Read the rest of this article at: Self - titled

Inside the Gentrification of Grand Central Market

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In the catacombs of Grand Central Market, beyond the chain-link fence at the loading dock, past the plastic slats of the employee gate, down the steps toward the toilets, at the end of a subterranean gangway thick with pipes and wires and grime, where wood pallets splay like discarded mattresses and padlocked walk-ins hum with refrigerated air, I loop my head through a denim apron and wriggle my fingers into latex gloves.

To descend this way in the morning darkness, when the market is cool and hushed, the stalls unsecured, the neon signs dimmed, is to feel Grand Central’s age. Ninety-nine years of immigrants, Germans and Italians in the beginning, then Japanese and Armenians, later Mexicans and Koreans, have planted their dreams in this basement. Generation after generation they have chilled and thawed down here, washed and chopped, spilled and stained, feeding their adopted city until time—slow and sentimental for decades at a stretch, swift and restless of late—brings their term to an end.

Upstairs some of the old guard—what Grand Central calls its “legacy” tenants—begin to trickle in, their rituals still defined by the countries they left. In the style of his native Michoacán, Tomas Martinez melts the lard that will turn hundreds of pounds of boneless pork butt into carnitas at Tacos Tumbras. Hong Kong-born Rinco Cheung simmers the broth for the heaping bowls of wonton soup that, combined with $4 beers served two at a time, keep the crowds elbow-to-elbow at China Cafe. The sunrise shift at Ana Maria’s supplies the soundtrack, a steady diet of hip-swaying cumbias. By 6:30 a.m. the security and maintenance crews have gathered at Jose Chiquito for coffee, dispensed from a cafeteria-style spigot.

They are a dwindling tribe, though, survivors of a makeover so thorough that what just a few years ago was a struggling discount bazaar now ranks among the most celebrated eating destinations in Los Angeles. Since 2013, the market has recruited 23 new vendors to the open-air concourse between Hill and Broadway—60 percent of the 38 stalls—from food truck sensation Eggslut to barista champ G&B Coffee to the purveyor of old-school Jewish soul food that has agreed to take me in as an apprentice, Wexler’s Deli. In my Protective Industrial Products apron and powder-free Diamond Gloves, I will immerse myself in Wexler’s tradecraft, alternating between the gloom of the cellar, where I try my hand at the lost arts of lox and pastrami, and the glare of the kitchen, where I field orders in Spanglish (“Un Reuben, señor… Dos bagels, everything…queso on the side…”) while NSFW hip-hop commands me to shake…shake… shake that ass….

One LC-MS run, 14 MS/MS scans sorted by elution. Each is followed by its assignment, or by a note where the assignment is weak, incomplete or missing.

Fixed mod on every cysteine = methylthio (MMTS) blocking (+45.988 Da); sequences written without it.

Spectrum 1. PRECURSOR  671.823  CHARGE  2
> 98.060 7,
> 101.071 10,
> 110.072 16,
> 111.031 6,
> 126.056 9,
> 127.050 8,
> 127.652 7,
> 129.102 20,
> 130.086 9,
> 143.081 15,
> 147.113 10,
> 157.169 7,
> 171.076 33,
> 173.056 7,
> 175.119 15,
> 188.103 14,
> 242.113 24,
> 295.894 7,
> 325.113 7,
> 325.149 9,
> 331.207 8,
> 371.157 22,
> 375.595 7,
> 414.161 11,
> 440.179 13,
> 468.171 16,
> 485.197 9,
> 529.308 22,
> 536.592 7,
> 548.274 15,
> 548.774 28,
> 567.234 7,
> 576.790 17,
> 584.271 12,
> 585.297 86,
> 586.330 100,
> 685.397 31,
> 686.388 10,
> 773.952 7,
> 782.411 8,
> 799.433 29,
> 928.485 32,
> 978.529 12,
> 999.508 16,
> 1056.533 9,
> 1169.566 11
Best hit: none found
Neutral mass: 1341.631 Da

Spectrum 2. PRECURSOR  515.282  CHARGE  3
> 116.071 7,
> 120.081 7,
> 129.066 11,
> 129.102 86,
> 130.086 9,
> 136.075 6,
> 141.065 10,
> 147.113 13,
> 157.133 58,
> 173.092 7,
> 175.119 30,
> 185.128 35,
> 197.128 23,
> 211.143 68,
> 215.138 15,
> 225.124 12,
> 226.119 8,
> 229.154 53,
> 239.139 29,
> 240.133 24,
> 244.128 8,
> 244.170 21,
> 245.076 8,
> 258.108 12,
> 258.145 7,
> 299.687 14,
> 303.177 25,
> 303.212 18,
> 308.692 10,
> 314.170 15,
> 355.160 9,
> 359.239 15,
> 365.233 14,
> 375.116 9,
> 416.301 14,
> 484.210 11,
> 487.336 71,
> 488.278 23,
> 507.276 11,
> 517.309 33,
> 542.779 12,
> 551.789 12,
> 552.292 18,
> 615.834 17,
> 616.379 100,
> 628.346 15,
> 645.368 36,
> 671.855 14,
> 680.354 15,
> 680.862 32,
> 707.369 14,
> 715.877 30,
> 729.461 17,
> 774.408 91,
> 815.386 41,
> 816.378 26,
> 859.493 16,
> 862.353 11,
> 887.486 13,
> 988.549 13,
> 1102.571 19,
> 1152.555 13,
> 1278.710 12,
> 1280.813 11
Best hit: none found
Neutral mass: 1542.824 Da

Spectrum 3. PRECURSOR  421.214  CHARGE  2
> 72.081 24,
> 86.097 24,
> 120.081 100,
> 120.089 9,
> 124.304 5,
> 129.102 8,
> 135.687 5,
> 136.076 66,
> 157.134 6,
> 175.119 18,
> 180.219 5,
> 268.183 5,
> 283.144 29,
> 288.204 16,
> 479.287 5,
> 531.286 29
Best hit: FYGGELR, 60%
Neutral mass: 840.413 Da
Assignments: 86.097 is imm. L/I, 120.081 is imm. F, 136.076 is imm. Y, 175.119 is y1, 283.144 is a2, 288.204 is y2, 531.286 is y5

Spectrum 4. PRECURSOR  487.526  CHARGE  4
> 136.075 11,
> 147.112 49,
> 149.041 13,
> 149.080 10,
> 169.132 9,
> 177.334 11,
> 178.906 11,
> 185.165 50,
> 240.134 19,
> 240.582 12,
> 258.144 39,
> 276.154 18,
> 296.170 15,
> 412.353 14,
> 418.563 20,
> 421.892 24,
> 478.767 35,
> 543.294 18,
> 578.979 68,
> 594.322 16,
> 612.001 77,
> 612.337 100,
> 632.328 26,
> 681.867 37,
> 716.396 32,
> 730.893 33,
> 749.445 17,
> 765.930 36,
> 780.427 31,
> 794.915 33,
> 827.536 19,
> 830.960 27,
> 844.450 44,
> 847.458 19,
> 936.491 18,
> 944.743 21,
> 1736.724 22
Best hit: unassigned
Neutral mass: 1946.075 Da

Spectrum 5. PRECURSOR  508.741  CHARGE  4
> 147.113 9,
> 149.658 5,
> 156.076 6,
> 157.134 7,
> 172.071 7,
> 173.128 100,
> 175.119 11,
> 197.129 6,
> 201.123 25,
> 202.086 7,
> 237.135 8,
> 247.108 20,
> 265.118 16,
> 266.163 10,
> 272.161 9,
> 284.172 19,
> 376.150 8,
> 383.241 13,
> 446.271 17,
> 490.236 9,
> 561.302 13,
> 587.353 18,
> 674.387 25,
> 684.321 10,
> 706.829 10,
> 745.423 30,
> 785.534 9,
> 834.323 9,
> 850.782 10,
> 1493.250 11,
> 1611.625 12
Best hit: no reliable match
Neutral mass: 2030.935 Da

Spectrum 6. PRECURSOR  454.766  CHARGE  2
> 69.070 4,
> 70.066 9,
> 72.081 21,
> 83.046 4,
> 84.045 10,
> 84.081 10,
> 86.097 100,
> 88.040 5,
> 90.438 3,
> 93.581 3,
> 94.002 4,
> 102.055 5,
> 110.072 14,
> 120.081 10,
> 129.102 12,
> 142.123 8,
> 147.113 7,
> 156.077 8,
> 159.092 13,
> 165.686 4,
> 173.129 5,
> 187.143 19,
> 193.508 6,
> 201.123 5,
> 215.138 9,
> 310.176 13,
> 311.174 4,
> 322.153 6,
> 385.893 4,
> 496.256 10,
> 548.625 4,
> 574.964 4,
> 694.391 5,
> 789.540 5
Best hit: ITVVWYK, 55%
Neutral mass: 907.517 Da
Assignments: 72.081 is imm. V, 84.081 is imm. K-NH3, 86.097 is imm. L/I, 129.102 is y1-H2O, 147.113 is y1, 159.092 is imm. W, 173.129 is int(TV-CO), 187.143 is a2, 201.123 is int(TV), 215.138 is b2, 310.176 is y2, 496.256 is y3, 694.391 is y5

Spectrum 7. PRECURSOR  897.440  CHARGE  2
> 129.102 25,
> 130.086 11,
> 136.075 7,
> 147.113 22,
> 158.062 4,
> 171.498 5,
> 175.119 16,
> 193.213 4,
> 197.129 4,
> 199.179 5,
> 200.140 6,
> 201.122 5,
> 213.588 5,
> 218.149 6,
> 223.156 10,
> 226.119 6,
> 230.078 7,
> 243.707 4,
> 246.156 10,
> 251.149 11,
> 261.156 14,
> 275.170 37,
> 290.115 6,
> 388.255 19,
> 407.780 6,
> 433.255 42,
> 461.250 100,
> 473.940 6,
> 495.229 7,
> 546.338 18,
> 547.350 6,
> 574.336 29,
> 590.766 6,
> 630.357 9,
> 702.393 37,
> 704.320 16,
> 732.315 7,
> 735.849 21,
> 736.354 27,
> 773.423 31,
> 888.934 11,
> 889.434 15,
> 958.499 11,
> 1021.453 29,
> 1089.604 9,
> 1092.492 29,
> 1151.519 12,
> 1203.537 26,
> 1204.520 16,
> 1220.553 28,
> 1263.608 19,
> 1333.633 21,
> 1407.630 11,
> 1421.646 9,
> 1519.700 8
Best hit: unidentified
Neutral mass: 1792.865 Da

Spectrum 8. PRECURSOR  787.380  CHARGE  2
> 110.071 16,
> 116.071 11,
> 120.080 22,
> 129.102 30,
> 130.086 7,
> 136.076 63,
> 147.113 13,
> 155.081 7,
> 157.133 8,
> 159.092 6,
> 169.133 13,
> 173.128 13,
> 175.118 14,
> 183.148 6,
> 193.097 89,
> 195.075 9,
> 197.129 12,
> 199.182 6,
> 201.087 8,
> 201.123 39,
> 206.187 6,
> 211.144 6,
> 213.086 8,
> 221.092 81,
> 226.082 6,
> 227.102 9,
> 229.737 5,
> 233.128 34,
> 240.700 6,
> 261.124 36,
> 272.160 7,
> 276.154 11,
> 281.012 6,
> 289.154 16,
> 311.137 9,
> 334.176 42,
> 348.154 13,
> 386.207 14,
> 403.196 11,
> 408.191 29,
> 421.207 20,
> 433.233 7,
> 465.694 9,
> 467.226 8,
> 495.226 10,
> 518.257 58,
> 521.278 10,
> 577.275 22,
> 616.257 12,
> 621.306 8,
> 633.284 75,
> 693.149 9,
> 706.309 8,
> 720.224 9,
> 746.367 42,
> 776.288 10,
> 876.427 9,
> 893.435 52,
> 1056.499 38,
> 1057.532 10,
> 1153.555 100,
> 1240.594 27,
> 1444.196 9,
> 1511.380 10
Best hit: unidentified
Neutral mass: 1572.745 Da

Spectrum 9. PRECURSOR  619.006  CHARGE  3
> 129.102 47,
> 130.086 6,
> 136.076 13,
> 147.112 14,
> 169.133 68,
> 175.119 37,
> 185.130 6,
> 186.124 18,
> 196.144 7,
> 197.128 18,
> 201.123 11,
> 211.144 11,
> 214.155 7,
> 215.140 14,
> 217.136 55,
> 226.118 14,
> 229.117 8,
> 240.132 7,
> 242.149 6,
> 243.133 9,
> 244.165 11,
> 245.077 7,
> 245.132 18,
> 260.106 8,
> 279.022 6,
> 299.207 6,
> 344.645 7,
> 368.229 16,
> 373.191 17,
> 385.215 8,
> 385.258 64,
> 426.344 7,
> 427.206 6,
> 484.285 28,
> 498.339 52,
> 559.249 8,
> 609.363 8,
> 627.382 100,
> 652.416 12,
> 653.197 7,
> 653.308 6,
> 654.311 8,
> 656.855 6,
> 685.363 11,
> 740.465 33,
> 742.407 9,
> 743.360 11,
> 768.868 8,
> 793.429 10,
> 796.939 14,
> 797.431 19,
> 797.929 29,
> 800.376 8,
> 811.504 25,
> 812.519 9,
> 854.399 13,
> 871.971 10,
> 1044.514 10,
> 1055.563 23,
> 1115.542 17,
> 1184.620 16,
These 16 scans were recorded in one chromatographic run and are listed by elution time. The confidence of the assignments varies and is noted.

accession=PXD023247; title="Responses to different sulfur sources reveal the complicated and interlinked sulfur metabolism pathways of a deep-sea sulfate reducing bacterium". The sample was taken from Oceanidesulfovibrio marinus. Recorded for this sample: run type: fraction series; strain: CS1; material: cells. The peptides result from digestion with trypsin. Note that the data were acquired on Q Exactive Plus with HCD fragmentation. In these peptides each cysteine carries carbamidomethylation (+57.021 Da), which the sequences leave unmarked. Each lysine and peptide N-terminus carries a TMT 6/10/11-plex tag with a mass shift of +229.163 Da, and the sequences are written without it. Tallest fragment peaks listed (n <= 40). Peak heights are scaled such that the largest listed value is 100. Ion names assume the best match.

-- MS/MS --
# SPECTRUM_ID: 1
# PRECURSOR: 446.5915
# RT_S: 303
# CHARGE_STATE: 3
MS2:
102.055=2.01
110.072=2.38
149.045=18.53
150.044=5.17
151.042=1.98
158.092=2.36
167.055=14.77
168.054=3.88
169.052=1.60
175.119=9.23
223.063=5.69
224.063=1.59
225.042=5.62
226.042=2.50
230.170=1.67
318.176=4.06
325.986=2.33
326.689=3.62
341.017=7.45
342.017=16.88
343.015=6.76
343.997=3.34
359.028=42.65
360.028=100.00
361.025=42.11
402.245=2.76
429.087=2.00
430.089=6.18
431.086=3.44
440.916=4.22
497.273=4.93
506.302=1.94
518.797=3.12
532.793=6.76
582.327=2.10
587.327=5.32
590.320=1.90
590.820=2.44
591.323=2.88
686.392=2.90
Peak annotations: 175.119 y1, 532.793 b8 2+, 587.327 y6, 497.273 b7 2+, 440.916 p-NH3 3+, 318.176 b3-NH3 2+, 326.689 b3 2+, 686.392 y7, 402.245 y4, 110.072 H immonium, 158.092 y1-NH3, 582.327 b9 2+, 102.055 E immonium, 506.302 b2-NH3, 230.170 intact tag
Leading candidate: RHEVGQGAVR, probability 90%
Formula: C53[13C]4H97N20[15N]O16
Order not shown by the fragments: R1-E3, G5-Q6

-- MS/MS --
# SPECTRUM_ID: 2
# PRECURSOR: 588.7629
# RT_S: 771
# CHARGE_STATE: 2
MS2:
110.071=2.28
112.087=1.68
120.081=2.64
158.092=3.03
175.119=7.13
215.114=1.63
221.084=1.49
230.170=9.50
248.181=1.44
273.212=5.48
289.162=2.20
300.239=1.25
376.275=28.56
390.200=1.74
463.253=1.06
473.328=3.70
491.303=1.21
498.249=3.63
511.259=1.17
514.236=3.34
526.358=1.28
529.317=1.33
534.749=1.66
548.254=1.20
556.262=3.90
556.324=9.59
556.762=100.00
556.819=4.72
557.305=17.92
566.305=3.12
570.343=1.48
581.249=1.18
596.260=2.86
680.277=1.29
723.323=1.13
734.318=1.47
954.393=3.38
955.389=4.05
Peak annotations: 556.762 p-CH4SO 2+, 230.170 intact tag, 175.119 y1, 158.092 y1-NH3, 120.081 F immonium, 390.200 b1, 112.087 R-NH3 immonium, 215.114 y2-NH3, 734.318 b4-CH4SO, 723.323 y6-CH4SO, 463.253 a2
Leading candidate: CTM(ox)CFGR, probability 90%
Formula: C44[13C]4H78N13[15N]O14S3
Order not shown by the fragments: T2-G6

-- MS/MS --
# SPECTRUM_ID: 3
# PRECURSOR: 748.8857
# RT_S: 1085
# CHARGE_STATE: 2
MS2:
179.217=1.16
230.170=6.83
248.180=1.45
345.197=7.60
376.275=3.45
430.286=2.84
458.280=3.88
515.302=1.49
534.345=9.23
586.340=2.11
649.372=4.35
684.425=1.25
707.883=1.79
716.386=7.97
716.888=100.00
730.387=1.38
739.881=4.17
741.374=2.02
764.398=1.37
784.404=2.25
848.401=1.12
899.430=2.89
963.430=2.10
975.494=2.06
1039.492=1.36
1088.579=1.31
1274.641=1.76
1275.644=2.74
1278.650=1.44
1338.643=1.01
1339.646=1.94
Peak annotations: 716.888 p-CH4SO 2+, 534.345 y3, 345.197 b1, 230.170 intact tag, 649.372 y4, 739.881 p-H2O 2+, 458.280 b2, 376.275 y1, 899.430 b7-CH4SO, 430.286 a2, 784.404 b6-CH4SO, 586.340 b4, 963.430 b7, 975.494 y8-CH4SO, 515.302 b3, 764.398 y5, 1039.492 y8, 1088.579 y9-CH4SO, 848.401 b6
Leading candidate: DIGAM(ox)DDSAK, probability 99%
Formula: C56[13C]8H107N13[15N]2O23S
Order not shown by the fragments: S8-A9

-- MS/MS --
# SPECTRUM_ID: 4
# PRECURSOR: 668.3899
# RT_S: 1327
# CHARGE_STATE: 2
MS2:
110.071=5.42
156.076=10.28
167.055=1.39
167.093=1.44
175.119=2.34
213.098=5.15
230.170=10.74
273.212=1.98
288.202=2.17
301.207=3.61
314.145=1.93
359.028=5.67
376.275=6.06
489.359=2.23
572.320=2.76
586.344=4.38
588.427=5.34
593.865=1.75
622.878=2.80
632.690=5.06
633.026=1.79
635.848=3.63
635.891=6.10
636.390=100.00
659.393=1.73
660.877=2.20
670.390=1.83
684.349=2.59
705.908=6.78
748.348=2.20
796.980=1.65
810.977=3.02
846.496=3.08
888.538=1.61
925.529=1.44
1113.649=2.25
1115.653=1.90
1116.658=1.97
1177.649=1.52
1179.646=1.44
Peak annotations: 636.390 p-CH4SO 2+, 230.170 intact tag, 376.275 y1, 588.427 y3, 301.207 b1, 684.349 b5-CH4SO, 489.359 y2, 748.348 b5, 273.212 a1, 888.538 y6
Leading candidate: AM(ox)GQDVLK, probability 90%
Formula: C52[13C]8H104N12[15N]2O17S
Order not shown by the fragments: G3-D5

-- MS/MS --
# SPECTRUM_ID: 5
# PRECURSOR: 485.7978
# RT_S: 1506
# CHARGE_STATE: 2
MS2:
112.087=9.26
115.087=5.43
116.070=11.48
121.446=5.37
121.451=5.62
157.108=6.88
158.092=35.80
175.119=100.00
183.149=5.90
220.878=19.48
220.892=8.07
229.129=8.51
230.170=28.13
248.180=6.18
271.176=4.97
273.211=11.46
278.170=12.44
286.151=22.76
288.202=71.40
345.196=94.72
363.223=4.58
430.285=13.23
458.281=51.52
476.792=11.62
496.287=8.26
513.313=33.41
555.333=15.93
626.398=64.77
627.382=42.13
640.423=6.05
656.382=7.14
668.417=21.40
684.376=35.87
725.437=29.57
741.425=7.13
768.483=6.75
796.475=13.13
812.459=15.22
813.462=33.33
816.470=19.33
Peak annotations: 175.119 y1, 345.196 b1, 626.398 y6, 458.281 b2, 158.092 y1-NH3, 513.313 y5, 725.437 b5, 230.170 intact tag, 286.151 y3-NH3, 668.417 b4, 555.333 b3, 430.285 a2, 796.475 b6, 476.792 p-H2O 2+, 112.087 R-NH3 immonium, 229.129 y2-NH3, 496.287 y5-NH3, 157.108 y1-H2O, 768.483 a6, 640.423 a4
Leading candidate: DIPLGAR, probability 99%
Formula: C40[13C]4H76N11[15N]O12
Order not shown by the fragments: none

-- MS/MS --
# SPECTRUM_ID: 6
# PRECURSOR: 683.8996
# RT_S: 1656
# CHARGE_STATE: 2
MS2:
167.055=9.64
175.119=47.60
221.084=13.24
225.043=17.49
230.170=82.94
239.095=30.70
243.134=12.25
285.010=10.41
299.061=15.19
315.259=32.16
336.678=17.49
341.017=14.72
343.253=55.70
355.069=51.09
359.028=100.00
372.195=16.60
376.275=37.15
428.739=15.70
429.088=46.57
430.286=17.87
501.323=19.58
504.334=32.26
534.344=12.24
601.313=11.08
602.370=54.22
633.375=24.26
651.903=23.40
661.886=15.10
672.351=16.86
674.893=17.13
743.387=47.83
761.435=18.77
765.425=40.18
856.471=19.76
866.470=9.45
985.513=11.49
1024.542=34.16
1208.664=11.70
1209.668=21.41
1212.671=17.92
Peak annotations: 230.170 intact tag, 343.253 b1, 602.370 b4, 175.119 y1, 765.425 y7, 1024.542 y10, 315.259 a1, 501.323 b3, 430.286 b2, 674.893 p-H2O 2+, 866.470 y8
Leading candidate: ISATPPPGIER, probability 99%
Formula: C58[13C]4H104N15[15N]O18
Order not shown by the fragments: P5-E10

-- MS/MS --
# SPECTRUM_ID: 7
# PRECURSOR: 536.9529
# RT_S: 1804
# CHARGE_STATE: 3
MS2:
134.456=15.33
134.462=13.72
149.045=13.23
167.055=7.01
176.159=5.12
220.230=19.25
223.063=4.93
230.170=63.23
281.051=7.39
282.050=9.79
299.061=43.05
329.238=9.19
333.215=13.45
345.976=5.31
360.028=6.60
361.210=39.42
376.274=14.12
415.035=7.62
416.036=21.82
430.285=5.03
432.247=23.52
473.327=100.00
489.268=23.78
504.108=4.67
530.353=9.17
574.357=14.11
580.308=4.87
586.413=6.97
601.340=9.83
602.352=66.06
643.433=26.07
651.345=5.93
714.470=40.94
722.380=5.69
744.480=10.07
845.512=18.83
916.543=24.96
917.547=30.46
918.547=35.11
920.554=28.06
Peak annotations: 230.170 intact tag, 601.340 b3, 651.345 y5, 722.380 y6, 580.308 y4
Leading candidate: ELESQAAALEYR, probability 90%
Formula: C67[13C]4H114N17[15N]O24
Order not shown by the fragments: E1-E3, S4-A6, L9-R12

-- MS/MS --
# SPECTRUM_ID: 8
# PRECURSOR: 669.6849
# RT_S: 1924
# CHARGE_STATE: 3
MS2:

My backstage access gives me a front-row view of Grand Central’s complicated renaissance, the market a private, for-profit business that Angelenos have come to regard as a public trust. Few civic spaces here are imbued with as much nostalgia and symbolism: perhaps Dodger Stadium, maybe Griffith Park or the Hollywood Bowl. Grand Central has been called the people’s market, L.A.’s crossroads, downtown’s living room, our belly button. For much of its history those labels have stood for the rhythms and textures of an immigrant city—the market as our origin story.

Now when the chain-and-pulley doors are hoisted open, Grand Central offers a window into a different, unlikelier chapter of the city’s evolution: the downtown throngs richer, hipper, and hungrier for things locally sourced and sustainably farmed. The market is not a sterile facsimile; it has not been airbrushed like San Francisco’s Ferry Building or mallified like Boston’s Faneuil Hall. But its rediscovery speaks to the collision of commerce and community throughout central L.A.—cultural tug-of-wars that have jostled neighborhoods from Silver Lake to Highland Park to Boyle Heights—which is why Grand Central’s transformation continues to be both cheered and scrutinized, mimicked and lamented, and in a courthouse just blocks away, litigated.

Read the rest of this article at: Los Angeles Magazine

P.S. previous articles & more by P.F.M. // Top images: @genialegenia; @katie.one; @ranli_